The flip side of the new freedoms was a new anxiety. It was infused by endless access, early decisions about high-risk behavior, the ability to do “whatever” without concerns about being seen, and by the overwhelming reach of technology and the warp-speed of life itself. The free-est generation began to shimmer with neon-bright anxiety. This was different than internal neurotic anxiety, by which I mean symptomatic, psychological conflict, thought to be the result of guilt between “right” and “wrong,” the struggle between “id” and “superego,” and the fear that “bad” thoughts meant being a bad person. In children this anxiety can lead to a raging battle between pleasing parents and pleasing oneself, and even to feeling personal responsibility for the very lives, health, and well-being of one’s parents. This type of internal conflict had been the bread and butter of psychoanalysis during the time of the greatest generation and its boomer children.
No, by the second millennium, the kids of older boomers and post-boomers were suffering from a different breed of anxiety, generated by real-life forces: intense social, academic, and techno-driven pressures.
Ron Taffel – Childhood Unbound p.42
Yet, standing where we stand, at the start of the twenty-first century (more than thirty-seven hundred years later), it is far from clear that the proliferation of opposing nations is a boon to the race. Mankind as a whole is not obviously more reverent, just, and thoughtful. And internally, the West often seems tired; we appear to have lost our striving for what is highest. God has not spoken to us in a long time.
The causes of our malaise are numerous and complicated, but one of them is too frequently overlooked: the project of Babel has been making a comeback. Ever since the beginning of the seventeenth century, when men like Bacon and Descartes called mankind to the conquest of nature for the relief of man’s estate, the cosmopolitan dream of the city of man has guided many of the best minds and hearts throughout the world. Science and technology are again in the ascendancy, defying political boundaries en route to a projected human imperium over nature. God, it seems, forgot about the possibility that a new universal language could emerge, the language of symbolic mathematics, and its offspring, mathematical physics. It is algebra that all men understand without disagreement. It is Cartesian analytic geometry that enable the mind mentally to homogenize the entire world, to turn it into stuff for our manipulations. It is the language of Cartesian mathematics and method that has brought Babel back from oblivion. Whether we think of the heavenly city of the philosophers or the posthistorical age toward which Marxism points, or, more concretely, the imposing building of the United Nations that stand today in America’s first city; whether we look at the World Wide Web and its WordPerfect, or the globalized economy, or the biomedical project to re-create human nature without its imperfections; whether we confront the spread of the postmodern claim that all truth of is human creation – we see everywhere evidence of the revived Babylonian vision.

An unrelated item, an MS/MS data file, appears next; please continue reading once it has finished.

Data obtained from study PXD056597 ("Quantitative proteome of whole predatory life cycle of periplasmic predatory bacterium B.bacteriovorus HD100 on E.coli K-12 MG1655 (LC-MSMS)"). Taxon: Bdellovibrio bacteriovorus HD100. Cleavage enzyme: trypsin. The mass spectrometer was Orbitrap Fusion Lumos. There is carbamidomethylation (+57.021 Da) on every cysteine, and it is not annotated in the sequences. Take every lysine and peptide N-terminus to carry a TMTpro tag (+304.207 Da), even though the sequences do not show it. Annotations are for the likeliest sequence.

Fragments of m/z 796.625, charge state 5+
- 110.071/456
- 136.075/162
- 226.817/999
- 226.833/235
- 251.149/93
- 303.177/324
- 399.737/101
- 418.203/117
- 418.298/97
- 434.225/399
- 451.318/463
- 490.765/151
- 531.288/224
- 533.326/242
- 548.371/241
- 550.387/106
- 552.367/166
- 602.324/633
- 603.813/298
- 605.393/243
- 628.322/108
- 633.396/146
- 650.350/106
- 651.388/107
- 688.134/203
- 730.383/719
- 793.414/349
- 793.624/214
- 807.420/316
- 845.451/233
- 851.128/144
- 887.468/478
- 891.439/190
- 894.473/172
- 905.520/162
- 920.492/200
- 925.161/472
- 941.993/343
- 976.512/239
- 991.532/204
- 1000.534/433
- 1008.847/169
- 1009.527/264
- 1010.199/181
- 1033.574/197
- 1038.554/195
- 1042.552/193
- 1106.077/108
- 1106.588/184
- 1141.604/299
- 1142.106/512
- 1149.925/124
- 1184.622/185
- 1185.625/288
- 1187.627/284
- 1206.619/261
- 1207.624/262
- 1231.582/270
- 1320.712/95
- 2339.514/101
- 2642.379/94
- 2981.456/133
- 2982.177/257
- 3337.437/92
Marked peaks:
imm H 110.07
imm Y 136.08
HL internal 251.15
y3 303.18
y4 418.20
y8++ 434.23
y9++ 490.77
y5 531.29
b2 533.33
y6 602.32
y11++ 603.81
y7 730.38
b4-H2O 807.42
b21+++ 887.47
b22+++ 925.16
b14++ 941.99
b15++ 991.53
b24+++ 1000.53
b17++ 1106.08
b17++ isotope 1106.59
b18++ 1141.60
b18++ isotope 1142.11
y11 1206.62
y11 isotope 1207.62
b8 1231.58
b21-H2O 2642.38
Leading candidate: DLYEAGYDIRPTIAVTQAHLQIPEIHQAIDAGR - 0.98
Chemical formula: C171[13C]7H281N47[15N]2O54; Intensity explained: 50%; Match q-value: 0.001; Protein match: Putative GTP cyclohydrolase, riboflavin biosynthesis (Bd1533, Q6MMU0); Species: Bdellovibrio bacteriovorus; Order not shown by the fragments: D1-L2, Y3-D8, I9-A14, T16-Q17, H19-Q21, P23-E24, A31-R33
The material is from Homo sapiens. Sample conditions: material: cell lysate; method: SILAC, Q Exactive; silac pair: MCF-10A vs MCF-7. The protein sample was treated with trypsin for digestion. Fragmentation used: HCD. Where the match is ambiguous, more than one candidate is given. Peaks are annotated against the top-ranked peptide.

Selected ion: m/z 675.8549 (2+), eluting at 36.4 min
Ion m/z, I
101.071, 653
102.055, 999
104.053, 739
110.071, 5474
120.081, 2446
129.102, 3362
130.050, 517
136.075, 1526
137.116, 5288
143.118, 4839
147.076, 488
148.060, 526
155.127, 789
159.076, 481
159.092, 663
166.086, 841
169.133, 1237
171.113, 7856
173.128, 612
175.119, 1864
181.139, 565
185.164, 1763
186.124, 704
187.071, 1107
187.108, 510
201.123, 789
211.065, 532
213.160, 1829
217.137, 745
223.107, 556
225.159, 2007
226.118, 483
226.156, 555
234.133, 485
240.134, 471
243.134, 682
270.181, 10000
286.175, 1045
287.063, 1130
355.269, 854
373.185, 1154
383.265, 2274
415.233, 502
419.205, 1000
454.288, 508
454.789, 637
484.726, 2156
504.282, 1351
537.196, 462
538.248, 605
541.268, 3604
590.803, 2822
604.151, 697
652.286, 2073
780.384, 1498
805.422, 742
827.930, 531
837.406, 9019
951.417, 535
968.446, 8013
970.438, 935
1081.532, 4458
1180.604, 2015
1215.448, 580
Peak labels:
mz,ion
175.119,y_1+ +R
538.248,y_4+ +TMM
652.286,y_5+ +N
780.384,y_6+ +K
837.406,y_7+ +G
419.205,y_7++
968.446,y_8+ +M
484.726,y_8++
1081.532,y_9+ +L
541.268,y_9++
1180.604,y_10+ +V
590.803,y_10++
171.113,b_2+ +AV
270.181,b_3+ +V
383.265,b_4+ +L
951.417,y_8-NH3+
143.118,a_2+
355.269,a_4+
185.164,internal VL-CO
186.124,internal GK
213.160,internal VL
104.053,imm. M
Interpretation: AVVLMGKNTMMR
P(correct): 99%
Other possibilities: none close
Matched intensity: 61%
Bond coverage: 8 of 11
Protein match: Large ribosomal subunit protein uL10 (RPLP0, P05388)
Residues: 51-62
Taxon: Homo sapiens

Leon R. Kass – The Beginning of Wisdom p.243
Freud argued that religious belief is an illusion. And he meant this in a precise sense: a belief is an illusion if it is derived from human wishes. Illusions are by their very nature misleading. For people take their beliefs to be responsive to the way things are. So if a belief is held in place by wishes, people are misled about their orientation to the world. Beliefs can be true or false; the same holds for illusions. It is not out of the question for an illusion to be true. The essential problem for an illusion, then, is that we are mistaken about the basis of our commitment to it. We take it to be a belief based on the responsiveness to the world; in fact, it is held in place by primordial wishes of which we are unconscious.
Freud’s argument is oblique. He does not address religion directly; and ostensibly he makes no claims about whether religious beliefs are illusions. That is, whatever the truth of religious claims, the fact that we believe them is not based on that truth, but rather on infantile wishes. His expectations seems to be that once we recognize these beliefs as illusions, and come to see the kind of wishes they gratify, the temptation towards religious belief will fall away. At the very least, we will see that we ought to give up religious belief.
Jonathan Lear – Freud p.203
[Freud] wants to show that morality and religious beliefs have different origins and serve different purposes than they claim. These are grand reflections about the meaning of western civilization. And they are, in my opinion, the least valuable aspect of Freud’s work. Precisely because they are so far removed from his clinical work, crucial assumptions in his arguments are unjustified, inferences are dubious and his conclusions are not established. I do not think this part of Freud’s work will stand the test of time.
Jonathan Lear – Freud p.192